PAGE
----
Fashion mega-giant Shein stole my artwork, I'm going to blog the whole thing, so you can see what happens when massive retail giants worth billions of dollars steals from Independent artists.
I hope I win, I really like Nigel the frog, and he definitely doesn't want to hang out on Shein's website.
In fact, I really don't want to be associated with them at all, a quick Google of their name brings up hundreds of articles talking about sweatshops and manufacturing processes that damage the environment.
If you know Sugar & Sloth you know that all our clothing is manufactured with strict environmental guidelines, sweatshop-free and certified Vegan.
Day 1 - Oh no, Nigel!
A little bit of a sick feeling crept over me when I saw the message, "Did you know your work is on Shein?".
Oh lord, hoping it was a mistake, I clicked on the link, and saw one of my oldest pals, Nigel the Frog grinning at me under the Shein logo.
"Nigel, what have they done to you?"
Actually, they hadn't done anything to Nigel, they'd not even bothered to change a single detail.
Shein had just lifted his image and plonked it on their website.
I could certainly charge a lot less for my work if I just copied and pasted from Google images.
Instead, I spend hours creating new and fresh designs, drawn by hand then recreated digitally using Adobe Illustrator.
All my art is produced in small batches and quality-checked within an inch of its life.
My phone buzzed a lot more that day, the Shein sticker must be popular as it was being shared around social media, which lead to more messages, and a lot of people thinking I was even working with Shein.
"Oh wow, I saw your work on Shein, Congratulations!"
Eeek, no, I would never work with a company that has such shady practices as Shein.
Please don't associate Sugar & Sloth with them!
Sadly this ain't my first rodeo, and Sugar & Sloth has had quite a few instances of copyright infringement.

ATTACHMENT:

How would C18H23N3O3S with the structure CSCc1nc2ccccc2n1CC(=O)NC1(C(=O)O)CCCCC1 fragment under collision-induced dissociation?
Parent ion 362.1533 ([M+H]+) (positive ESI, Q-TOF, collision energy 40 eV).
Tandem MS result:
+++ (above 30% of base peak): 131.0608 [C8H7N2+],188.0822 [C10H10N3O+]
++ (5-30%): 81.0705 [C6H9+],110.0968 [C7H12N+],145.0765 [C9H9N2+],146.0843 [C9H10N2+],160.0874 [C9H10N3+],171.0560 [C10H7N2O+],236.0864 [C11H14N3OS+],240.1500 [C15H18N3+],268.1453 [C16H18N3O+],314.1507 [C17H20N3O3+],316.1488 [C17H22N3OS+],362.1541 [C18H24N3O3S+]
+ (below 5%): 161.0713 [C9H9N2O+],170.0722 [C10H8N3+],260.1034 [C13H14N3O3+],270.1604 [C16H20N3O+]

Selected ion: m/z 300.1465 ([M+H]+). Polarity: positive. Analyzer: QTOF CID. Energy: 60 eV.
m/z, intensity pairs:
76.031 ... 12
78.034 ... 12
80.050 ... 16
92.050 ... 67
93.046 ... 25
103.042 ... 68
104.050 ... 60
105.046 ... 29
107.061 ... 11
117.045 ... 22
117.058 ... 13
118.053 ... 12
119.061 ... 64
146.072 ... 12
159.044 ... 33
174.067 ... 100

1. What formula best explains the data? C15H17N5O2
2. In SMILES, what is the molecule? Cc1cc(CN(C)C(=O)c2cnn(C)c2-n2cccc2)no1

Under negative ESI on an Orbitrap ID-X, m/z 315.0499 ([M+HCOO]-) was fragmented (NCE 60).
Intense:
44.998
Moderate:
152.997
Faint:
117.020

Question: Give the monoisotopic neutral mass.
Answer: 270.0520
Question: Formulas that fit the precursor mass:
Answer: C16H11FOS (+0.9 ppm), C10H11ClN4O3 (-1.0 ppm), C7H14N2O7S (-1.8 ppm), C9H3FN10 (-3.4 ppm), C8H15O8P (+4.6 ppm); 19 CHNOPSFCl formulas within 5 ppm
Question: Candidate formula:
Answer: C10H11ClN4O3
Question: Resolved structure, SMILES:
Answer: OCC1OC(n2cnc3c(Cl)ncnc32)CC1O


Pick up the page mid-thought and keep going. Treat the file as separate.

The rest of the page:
Up until now it's been much smaller companies, we shoot off a Cease and Desist, chase the compensation, and that would be the end of it.
But something stopped me trotting out the standard letter, this was a billion-dollar company, with, no doubt, a huge swanky legal department.
I had to not get this wrong, one wrong move and I could lose Nigel forever.
So I stayed calm (ok, I didn't, but you weren't there - you don't know).
And contacted a solicitor to make sure our Cease and Desist letter was bulletproof.
Day 2 - Battle with the Bots Sadly solicitors take time, AND it was the weekend.
I could see there were already hundreds of reviews on Nigel, and he was selling fast, so I decided to reach out to Shein to see if they would act like decent human beings and remove the artwork.
At first I tried their website and found a lonely little email address hidden away. I popped off an email, and oh no - got an auto-reply back telling me not to email then again.
Instead my options were online chat (currently not working) or creating a ticket, for which I need an order number (haha job on Shein).
Next I tried to reach out via Social Media. Reaching out via Social Media did not go well...
Day 3 - I'm not alone, that sucks.
Research day, I decided to do some digging into Shein as I still needed a way to contact them when my solicitor was finished.
And woah, I didn't actually need to 'dig' at all, just typing Shein and Art Theft into Google brought up HUNDREDS of small businesses like me, that had been blatantly ripped off my Shein.
Were there any happy endings? That's a bit harder to find, and that's when I decided to document the whole journey for everyone to see, right here.